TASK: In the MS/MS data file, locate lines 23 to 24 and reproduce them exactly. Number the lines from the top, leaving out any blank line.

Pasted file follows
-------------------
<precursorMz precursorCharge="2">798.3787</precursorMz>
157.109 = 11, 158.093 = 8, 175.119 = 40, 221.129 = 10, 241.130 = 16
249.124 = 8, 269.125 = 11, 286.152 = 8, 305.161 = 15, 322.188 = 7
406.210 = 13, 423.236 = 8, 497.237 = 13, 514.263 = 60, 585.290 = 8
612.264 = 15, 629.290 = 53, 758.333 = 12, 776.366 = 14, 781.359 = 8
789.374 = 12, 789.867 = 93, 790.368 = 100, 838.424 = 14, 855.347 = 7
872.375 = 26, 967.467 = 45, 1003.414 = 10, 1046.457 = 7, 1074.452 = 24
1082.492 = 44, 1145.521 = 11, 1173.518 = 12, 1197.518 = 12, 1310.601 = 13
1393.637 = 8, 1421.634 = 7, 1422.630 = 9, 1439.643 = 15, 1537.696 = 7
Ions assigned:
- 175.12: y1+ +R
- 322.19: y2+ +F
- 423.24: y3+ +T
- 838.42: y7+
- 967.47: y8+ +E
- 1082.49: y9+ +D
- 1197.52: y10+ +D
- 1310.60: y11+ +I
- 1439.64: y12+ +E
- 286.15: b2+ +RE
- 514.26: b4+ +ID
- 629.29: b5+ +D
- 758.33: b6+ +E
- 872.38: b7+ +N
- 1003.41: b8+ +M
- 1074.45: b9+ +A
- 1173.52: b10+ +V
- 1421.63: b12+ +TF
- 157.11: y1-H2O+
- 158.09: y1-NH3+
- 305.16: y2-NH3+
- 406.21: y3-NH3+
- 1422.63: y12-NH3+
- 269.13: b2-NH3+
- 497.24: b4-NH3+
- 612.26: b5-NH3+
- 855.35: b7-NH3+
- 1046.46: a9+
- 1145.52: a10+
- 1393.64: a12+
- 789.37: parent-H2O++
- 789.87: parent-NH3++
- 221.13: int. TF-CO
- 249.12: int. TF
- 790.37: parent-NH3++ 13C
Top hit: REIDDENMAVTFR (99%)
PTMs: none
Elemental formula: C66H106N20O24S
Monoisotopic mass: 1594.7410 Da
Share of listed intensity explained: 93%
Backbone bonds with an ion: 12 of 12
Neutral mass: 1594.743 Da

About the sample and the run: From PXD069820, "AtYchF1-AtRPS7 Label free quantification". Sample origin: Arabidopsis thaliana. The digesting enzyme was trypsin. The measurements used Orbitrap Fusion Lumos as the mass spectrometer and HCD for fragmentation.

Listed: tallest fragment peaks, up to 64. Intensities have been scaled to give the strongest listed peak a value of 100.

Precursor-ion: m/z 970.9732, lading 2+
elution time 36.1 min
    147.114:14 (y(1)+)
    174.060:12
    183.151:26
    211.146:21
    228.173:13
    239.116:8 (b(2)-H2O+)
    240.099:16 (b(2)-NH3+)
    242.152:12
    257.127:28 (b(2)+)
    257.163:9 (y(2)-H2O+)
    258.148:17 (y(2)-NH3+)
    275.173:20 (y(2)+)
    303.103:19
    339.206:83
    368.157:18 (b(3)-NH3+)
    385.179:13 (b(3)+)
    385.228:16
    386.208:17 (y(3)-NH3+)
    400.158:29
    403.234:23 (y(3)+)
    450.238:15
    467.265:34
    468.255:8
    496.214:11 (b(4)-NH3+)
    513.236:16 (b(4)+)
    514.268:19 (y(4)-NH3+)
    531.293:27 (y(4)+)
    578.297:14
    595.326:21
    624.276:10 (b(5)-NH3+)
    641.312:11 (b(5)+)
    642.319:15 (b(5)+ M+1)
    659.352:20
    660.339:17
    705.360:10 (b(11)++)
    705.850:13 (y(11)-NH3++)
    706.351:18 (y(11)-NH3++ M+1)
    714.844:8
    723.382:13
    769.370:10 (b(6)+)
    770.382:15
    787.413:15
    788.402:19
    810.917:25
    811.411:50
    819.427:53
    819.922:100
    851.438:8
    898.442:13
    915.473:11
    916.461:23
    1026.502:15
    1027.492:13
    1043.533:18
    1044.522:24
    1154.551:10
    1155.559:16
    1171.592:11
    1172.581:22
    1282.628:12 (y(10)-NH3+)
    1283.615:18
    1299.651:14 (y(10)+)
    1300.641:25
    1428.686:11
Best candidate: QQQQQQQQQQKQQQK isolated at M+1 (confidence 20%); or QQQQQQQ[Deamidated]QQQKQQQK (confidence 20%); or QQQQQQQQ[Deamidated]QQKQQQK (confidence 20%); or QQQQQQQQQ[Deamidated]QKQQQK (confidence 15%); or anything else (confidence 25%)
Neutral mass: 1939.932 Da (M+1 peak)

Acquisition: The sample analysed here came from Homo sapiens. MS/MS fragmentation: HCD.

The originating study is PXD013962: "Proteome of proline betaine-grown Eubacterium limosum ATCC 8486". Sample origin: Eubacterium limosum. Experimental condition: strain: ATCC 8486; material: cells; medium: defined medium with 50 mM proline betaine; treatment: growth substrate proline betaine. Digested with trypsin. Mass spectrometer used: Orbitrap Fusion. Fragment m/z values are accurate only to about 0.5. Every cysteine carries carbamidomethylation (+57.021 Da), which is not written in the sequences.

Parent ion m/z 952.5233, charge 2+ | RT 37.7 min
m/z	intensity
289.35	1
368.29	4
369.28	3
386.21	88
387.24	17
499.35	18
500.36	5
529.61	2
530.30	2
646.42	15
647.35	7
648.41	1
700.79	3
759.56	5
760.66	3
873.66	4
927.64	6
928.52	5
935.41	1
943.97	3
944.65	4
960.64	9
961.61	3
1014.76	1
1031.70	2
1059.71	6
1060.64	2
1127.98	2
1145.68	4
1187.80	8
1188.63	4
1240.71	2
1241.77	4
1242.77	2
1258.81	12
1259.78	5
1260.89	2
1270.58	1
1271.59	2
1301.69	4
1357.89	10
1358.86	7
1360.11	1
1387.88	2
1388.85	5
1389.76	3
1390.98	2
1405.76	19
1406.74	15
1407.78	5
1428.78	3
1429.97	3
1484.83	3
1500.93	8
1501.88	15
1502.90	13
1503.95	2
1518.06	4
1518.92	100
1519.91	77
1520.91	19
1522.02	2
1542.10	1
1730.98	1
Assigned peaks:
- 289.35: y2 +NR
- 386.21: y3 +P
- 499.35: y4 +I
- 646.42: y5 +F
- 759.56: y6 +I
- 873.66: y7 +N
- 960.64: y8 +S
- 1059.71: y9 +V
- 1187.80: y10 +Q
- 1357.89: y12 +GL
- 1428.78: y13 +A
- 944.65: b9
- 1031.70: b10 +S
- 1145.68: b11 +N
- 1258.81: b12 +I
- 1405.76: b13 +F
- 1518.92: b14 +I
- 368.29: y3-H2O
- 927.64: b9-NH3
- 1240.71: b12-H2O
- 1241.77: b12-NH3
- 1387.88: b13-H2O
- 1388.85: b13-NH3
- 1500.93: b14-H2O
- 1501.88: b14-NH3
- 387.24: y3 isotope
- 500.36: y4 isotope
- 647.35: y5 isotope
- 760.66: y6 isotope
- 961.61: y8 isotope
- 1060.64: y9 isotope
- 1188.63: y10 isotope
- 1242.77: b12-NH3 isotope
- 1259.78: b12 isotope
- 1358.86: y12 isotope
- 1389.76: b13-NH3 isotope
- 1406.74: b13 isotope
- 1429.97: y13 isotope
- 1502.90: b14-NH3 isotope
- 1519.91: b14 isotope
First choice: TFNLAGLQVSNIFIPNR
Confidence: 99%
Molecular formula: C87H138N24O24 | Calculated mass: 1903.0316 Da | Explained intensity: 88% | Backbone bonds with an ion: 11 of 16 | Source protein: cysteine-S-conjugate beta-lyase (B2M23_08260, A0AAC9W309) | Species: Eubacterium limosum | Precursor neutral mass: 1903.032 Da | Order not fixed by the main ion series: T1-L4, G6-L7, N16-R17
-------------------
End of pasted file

- 758.33: b6+ +E
- 872.38: b7+ +N